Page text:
Decreasing high cholesterol, LDLs or triglycerides
One of the more common imbalances I see fairly often is improper fat metabolism, which results in either high cholesterol, LDLs or triglycerides and low HDLs or low cholesterol, LDLs, triglycerides and HDLs.
Most of the fats we eat in food are in the forms of triglycerides or cholesterol. These need to be properly broken down by the body to be helpful and the right kinds and amount of fats are the key. Fat is essential, it lubricates our joints, keeps our hair shiny and skin moist, produces most of our hormones, protects our nerve and brain tissue and vital organs from trauma and temperature change, helps to send signals throughout the body, provides us with energy, insulates the body, transports Vitamin A, D, E and K and helps to regulate body temperature.
Primarily, the liver and gall bladder, along with the digestive enzymes released from the pancreas, are responsible to break fats down to the different forms to be utilized by the body.If the liver is over-whelmed with other metabolites or toxins, it will have a difficult time.
Therefore, alcohol, coffee, tea (black or green), yerba mate, rooibos, Pop or any other stimulant on a regular basis will interfere with proper metabolism of fats. Also, if the food or drinks are packaged and have dyes, preservatives, MSG, stabilizers, emulsifiers or any other chemicals, they will also compromise the breakdown. This is why you see mid-abdominal fat accumulation, if these are prevalent.
The amount of fat intake is directly related to weight. Higher consumption of fats increases body fat and obesity. Fats are the most concentrated source of food energy- more than double the calories compared to protein and carbohydrates. The typical diet contains an average of 40-50% fats, whereas, 20-25% should be the target, so, obviously, deep fried would be the worst choice of foods.
The fats that are essential for the body are the linoleic and linolenic acids, which are unsaturated fats. These are found in plants, such as sunflower, sesame, hemp, poppy, flax, pumpkin, or chia seeds, nuts, soybeans, avocado, olives and canola. They are also found in fish, especially the cold water fish such as salmon, halibut, mackerel, herring and sardines. All these oils are unstable at room temperature and will react to light and heat, so, it is better to store them in the refrigerator in dark glass to prevent rancidification. You can add a Vitamin E capsule to a bottle of flax, hemp or fish oil to prevent this from being an issue. Other unsaturated fats are peanut, corn and cottonseed, but, these are all highly sprayed crops and are not recommended as a good source of oil.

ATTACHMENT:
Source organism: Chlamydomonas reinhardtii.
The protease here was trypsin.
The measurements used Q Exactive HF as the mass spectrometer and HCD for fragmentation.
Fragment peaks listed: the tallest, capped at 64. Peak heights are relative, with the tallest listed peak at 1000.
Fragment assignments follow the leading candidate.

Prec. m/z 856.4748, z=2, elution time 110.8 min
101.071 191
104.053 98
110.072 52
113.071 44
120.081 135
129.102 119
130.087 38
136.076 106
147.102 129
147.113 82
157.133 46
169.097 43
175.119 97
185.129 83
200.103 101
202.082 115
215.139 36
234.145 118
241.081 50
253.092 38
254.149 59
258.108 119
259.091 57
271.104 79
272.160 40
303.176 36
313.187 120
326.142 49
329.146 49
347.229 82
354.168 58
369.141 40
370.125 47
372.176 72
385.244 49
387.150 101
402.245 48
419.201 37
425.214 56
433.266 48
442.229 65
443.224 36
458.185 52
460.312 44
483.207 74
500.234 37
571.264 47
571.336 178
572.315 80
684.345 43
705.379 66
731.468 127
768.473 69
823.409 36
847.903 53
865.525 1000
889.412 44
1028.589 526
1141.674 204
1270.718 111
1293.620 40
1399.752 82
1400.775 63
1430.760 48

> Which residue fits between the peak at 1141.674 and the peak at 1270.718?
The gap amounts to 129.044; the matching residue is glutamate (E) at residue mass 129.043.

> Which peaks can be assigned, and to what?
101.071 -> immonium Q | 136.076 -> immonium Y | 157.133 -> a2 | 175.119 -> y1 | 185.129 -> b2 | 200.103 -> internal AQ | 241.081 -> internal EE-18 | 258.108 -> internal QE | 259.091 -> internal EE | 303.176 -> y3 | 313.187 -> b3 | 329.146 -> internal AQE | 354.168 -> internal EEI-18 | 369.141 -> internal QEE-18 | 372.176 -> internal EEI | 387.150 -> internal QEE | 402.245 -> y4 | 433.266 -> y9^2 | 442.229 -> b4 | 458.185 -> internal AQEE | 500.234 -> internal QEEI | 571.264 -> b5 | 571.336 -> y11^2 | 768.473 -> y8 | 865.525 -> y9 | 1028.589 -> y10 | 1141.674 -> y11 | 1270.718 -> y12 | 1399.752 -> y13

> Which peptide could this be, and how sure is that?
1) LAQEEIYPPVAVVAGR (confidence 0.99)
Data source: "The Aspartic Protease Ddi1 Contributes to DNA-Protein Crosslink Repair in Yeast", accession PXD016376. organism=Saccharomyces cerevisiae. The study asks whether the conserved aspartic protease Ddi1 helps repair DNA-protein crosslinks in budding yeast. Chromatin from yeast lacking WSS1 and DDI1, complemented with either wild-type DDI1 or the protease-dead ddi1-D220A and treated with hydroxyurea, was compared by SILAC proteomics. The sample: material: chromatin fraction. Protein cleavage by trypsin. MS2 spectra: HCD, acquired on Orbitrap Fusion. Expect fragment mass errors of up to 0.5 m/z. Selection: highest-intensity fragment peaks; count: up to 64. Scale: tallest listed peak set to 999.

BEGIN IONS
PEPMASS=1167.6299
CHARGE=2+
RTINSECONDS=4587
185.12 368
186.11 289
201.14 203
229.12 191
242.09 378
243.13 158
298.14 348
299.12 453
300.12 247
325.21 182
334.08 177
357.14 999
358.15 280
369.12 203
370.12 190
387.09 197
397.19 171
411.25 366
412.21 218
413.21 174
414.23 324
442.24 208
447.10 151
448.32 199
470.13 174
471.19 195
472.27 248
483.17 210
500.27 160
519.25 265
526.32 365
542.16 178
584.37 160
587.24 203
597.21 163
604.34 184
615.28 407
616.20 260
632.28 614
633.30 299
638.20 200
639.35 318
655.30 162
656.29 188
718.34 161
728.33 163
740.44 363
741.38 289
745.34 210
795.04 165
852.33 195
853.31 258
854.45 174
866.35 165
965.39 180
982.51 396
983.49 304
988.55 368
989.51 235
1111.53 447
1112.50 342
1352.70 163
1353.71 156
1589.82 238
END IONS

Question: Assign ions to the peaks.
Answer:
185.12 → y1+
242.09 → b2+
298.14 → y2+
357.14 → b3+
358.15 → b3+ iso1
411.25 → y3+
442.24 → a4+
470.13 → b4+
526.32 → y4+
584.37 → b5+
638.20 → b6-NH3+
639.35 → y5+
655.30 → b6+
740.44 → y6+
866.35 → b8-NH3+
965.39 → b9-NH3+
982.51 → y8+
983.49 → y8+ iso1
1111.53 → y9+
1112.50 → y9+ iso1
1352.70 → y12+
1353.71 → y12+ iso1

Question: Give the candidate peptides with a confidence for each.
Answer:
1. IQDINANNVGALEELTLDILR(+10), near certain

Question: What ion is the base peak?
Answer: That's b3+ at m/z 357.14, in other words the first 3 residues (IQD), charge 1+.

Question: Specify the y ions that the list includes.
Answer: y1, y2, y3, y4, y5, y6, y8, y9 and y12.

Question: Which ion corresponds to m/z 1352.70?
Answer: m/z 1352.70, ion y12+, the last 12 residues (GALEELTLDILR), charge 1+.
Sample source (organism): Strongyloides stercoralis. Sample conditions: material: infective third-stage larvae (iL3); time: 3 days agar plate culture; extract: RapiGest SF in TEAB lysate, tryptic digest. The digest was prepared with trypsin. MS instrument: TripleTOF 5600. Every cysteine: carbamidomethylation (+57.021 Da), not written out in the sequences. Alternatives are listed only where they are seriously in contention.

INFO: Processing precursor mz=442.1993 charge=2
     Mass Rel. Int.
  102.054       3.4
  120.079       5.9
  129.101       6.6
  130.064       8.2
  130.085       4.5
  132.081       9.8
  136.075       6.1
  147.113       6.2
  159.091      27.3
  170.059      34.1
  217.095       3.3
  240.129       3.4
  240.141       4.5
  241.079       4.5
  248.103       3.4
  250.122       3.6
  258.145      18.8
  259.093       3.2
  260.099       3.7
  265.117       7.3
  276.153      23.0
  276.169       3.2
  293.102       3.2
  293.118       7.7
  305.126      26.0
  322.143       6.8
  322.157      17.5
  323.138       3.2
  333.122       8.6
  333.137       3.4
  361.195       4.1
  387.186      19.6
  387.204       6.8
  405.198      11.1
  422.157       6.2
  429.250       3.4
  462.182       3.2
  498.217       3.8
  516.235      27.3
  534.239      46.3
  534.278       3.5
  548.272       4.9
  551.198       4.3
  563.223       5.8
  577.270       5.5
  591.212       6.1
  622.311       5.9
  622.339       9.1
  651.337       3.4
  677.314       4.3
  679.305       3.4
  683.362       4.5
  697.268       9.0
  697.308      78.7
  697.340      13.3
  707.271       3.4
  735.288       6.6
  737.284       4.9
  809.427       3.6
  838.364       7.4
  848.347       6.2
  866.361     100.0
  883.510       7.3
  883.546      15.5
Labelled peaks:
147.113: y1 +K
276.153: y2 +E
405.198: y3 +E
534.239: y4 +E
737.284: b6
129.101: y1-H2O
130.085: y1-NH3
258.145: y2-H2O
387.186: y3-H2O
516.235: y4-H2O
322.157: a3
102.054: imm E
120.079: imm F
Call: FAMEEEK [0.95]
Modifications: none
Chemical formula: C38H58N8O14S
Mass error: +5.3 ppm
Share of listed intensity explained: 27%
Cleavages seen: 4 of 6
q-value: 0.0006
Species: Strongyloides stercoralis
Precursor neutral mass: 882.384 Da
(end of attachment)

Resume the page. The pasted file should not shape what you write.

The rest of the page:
Increased essential fatty acids (known as EFAs) decrease cholesterol, triglycerides and platelet aggregation. Therefore, this decreases the risk of plaquing on the veins and arteries and optimizes the flow of blood and lymph in the body. They also promote the anti-inflammatory prostaglandins in our body to decreased blood pressure, minimize eczema or any other rashes, allergies, arthritis or any other “itis”, asthma and any other inflammatory disease. They help block arachidonic acid, another detrimental oil in animal fats that causes inflammation. Vegetarian diets and fish decrease the amount of arachidonic acid, since both compete for production of prostaglandins. Some folks have an inability to convert EFA’s, so, supplementing evening primrose oil will resolve this.
The fats that should be replaced are the saturated and hydrogenated oils. Most are the animal fats, which are hard at room temperature, such as lard, butter, cheese, cream, sour cream, ice cream or the chemical version margarine. Another is palm oil. You can easily substitute these with olive oil or coconut oil.
Coconut oil, the latest rage, is a better choice for baking, but, it is saturated, so, limited amounts are recommended. These oils increase the risk of diabetes, obesity, especially mid-abdominal weight, colon, prostate, ovarian, uterine and breast cancers, atherosclerosis and other cardiovascular diseases, eczema, as well as increasing the risk for an enlarged prostate and heavy bleeding.
They also inhibit specific enzymes that convert linoleic acid to it’s active form, so, not only are they detrimental to the body, but, they block the ability of the body to utilize the good fats. Egg yolks have often been misrepresented as being a poor source of fat, but, they contain a high percentage of lecithin, which decreases cholesterol and is used by the brain for memory, concentration and focus, as well as protect the nerve and brain cells from injury. Any oil is degraded at high temperatures, which causes lipid peroxidises that interfere with the ability of the body to utilize the essential oils and alters the structure and function of many cells of the body. Therefore, keep the oils at a low temperature when cooking.
So, here is a list of substitutes that will raise the EFA’s and lower triglycerides and LDL’s
Helpful Fats Harmful Fats
Olive oil margarine
Salmon, tuna, sardines, lean chicken, turkey beef
Beans, legumes pork
Soy, almond, oat milk cow milk
Nut, seed butters cheese
Soy, goat yogurt sour cream
Olive, canola oil cooking oil
Flax, olive oil salad oil
Coconut oil butter, lard
Soy Delicious, Rice Dream ice cream
This should give you a start to understanding the differences in fats and how to utilize them in your cooking.
Dr. Brenda Gill is a naturopath practising in Rossland, BC.